You might ask, “What’s a paranormal editor?”
In my case, being a paranormal editor is nothing like you might imagine. No, it has nothing to do with the creepy, scary, gruesome stuff you see on the big screen.
The books I edit are non-fiction and written by authors who believe we are more powerful than we know. In this case, the word “paranormal” really just means “out of the norm.” These authors might be empaths or psychics or even hypnotherapists, and they write about the metaphysical phenomenon in everyday life. Some write about the afterlife. Most have pretty tough skin. After all, not everyone is comfortable exploring this side of ourselves. Some are not comfortable grappling what lies ahead after death. Others outright reject it.
People are (and should be) skeptical. Yet, there’s something to be said for being open-minded, as well. I, for instance, was raised in the South by salt-of-the-earth parents who took me to a mainstream protestant church. It shaped who I am and what I believe. I had never been exposed to anything other than those beliefs and had been taught to stay far, far away from anything that seemed “odd” or “outlandish.” Well, through the years I’ve met some remarkable people with incredible stories, some of it scientifically viable in today’s fields of research.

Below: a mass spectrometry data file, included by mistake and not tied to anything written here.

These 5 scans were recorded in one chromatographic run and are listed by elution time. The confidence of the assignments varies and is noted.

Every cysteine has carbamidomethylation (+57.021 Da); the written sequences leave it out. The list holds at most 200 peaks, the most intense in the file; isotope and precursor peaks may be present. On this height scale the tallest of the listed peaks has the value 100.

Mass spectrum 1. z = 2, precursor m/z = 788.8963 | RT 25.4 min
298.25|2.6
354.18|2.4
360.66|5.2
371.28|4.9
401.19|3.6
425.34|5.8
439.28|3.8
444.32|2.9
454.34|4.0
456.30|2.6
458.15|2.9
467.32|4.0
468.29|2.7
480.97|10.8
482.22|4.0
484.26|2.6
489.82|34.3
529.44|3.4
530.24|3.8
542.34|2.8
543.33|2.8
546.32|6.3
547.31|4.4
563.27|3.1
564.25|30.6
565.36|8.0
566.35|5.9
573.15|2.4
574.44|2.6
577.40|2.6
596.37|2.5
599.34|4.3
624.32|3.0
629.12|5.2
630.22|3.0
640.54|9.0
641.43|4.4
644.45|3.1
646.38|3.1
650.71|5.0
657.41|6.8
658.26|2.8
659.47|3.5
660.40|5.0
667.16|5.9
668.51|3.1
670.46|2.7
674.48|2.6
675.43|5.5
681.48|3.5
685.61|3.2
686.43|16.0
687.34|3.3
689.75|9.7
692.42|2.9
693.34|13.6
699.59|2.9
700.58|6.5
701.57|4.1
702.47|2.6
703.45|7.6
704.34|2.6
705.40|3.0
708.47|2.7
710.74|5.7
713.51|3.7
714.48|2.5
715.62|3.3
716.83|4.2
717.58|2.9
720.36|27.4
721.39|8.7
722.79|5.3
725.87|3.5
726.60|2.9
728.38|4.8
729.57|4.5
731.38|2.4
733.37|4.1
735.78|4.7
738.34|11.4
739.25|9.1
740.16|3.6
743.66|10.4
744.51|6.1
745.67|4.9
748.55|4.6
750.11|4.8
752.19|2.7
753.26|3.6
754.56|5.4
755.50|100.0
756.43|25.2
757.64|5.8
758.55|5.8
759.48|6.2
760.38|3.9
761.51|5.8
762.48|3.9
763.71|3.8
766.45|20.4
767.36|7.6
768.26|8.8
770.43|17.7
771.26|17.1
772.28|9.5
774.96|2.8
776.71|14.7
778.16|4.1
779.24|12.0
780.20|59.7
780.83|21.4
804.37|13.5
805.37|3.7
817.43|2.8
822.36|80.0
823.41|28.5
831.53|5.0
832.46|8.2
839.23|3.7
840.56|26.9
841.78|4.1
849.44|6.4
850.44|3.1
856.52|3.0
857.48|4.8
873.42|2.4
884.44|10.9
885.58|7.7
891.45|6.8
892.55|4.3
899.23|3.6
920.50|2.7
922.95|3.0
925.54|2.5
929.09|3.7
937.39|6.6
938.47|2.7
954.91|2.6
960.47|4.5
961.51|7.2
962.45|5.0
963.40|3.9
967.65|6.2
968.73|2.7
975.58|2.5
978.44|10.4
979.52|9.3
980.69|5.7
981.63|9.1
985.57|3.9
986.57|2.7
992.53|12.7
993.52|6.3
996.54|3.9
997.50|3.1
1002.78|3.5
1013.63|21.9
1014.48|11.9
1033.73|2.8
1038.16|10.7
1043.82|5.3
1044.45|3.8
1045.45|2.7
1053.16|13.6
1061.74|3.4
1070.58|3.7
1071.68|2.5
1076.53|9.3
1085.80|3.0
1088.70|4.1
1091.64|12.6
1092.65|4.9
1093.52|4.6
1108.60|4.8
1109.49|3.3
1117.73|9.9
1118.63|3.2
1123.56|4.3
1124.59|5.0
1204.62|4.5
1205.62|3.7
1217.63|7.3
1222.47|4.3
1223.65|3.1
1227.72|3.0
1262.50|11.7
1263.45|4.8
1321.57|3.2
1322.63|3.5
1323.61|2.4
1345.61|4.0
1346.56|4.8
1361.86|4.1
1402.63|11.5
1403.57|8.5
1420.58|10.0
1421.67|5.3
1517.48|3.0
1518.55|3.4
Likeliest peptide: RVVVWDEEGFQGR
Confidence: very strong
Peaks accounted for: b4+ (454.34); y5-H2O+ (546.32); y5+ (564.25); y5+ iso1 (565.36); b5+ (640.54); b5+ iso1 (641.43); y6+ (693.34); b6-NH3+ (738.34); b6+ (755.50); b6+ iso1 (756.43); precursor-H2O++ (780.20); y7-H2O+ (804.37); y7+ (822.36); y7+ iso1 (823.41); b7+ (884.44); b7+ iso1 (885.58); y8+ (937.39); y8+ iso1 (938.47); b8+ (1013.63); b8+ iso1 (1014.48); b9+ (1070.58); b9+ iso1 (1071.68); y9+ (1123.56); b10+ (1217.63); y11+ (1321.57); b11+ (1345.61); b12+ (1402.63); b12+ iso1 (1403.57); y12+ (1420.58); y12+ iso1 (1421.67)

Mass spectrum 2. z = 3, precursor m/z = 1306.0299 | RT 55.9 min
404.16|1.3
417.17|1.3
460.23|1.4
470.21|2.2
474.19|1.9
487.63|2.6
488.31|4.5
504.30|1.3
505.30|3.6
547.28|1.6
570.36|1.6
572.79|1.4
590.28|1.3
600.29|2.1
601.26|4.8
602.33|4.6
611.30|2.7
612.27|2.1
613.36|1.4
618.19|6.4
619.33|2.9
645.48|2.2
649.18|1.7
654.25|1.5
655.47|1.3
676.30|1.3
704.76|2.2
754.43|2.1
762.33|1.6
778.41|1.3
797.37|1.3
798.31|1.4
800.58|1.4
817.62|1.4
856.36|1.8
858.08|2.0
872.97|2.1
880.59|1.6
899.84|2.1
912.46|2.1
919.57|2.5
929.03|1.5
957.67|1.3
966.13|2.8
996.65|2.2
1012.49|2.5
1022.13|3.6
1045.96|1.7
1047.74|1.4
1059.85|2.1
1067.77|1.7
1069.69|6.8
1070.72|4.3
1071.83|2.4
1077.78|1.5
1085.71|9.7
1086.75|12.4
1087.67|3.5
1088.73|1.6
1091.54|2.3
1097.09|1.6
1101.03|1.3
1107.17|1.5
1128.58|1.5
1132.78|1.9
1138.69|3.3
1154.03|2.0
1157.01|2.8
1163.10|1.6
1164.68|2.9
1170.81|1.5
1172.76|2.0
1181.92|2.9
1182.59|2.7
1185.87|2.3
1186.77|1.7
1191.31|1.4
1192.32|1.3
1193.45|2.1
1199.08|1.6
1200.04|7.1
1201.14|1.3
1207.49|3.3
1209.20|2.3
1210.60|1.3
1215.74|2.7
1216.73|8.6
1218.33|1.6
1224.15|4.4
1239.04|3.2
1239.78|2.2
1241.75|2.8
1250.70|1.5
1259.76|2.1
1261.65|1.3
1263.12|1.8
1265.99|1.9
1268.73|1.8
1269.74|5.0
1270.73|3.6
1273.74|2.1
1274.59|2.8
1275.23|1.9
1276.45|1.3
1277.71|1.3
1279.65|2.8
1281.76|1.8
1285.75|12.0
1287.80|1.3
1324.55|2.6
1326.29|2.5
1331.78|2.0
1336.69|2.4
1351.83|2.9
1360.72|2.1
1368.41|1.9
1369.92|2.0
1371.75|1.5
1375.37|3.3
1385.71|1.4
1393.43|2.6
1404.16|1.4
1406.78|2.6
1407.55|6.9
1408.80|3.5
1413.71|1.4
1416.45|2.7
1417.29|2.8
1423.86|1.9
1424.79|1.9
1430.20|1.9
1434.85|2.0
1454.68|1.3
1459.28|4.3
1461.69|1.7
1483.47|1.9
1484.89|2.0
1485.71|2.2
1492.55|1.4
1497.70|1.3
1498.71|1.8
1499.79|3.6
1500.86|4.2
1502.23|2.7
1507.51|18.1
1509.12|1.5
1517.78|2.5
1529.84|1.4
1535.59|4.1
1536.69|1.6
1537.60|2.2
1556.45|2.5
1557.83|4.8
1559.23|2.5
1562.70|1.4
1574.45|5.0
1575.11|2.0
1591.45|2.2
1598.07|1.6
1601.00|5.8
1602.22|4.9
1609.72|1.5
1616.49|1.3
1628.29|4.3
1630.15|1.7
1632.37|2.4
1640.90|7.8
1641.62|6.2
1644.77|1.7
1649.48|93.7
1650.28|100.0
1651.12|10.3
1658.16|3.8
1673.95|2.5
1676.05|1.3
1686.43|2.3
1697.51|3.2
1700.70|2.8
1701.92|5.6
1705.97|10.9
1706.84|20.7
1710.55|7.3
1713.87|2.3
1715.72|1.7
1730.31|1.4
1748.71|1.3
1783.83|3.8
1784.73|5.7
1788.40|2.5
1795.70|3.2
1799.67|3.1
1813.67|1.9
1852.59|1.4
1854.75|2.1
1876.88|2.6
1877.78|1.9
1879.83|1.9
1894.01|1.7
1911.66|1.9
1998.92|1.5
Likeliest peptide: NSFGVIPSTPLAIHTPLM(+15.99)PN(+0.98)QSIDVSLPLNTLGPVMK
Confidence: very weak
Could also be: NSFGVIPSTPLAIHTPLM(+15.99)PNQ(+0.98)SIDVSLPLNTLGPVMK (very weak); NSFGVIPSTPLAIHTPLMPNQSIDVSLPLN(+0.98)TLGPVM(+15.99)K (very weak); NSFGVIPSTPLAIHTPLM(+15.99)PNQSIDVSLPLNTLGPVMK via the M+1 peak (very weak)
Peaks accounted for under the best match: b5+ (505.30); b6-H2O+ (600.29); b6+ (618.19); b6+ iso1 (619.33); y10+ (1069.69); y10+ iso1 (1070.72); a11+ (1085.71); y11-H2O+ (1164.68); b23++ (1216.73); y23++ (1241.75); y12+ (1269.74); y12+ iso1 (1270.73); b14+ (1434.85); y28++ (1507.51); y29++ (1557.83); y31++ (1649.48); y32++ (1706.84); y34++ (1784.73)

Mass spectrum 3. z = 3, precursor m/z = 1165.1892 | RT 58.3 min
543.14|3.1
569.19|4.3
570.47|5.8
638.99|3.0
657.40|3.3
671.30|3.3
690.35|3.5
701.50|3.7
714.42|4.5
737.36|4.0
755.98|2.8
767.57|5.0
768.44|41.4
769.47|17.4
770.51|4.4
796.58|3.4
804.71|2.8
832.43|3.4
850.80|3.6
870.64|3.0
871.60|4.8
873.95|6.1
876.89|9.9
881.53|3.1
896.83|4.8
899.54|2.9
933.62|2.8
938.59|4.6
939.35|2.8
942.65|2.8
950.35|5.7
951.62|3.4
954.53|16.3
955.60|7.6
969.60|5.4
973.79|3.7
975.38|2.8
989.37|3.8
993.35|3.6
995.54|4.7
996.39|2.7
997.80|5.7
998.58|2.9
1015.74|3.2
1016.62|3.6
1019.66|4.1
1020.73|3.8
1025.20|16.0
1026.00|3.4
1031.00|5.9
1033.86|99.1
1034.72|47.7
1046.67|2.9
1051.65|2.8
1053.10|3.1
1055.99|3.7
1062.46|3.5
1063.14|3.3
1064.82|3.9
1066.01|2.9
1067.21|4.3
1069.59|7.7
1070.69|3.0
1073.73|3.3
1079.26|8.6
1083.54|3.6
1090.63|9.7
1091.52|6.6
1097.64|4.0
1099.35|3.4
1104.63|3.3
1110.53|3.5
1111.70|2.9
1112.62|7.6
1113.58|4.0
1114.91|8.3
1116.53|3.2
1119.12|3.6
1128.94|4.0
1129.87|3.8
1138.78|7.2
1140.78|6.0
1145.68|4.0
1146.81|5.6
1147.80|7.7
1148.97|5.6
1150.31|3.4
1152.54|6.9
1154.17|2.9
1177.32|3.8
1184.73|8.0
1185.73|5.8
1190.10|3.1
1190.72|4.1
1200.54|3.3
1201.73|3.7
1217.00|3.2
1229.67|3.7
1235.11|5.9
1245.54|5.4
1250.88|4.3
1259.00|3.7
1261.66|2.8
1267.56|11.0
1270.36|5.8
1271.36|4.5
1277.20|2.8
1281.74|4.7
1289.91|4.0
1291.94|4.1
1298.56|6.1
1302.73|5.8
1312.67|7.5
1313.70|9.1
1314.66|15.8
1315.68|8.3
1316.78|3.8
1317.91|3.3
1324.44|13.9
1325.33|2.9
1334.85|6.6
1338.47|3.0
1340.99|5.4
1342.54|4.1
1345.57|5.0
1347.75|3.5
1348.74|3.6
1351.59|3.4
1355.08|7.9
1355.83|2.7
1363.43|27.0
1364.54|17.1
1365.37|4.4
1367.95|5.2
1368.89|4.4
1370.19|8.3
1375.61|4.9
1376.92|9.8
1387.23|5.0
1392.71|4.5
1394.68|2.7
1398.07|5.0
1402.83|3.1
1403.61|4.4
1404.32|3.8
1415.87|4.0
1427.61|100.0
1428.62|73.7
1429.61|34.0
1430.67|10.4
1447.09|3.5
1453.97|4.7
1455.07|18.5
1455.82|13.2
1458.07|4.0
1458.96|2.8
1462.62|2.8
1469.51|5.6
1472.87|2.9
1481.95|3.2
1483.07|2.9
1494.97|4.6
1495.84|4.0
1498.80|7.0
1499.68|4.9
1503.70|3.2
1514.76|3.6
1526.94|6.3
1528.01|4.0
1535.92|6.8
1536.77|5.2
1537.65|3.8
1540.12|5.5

Take, for instance, this video entitled “Memories can pass between generations through DNA” which explains that trauma and instinct and phobias can be passed down genetically. It’s quite interesting. And speaking of phobias, an article by Richard Gray published in The Telegraph (a UK news outlet) is entitled “Phobias may be memories passed down in genes from ancestors.”
The article states:
Memories can be passed down to later generations through genetic switches that allow offspring to inherit the experience of their ancestors, according to new research that may explain how phobias can develop.
Paranormal Editor Projects
Over the decades I’ve been privileged to edit non-fiction books that draw on real-life experiences. Sometimes the death of loved ones evokes comforting signs that they are still, somehow, present. A book in a series by Eliza Anne McDaniel, entitled Journey to the Heart, depicts her “spiritual awakening” after experiencing horrific childhood abuse. She forgave her abusers and those who preyed on her, which freed her from psychological oppression. Forgiveness allowed her to realize her own gifts as a Reiki healer. She found healing through Spirit and the Universe — a notion that may be foreign to many readers.
I’m currently working on a ghostwriting project that involves the dynamics of healing after abuse. And no, ghostwriting doesn’t mean writing about ghosts. It means capturing, writing, or even scripting a person’s story for them. They are still the author; I just facilitate the story. This means I capture their fundamental shift in thinking and share it compellingly with the audience — the terrifying “letting go” of preconceptions which results in a freeing experience.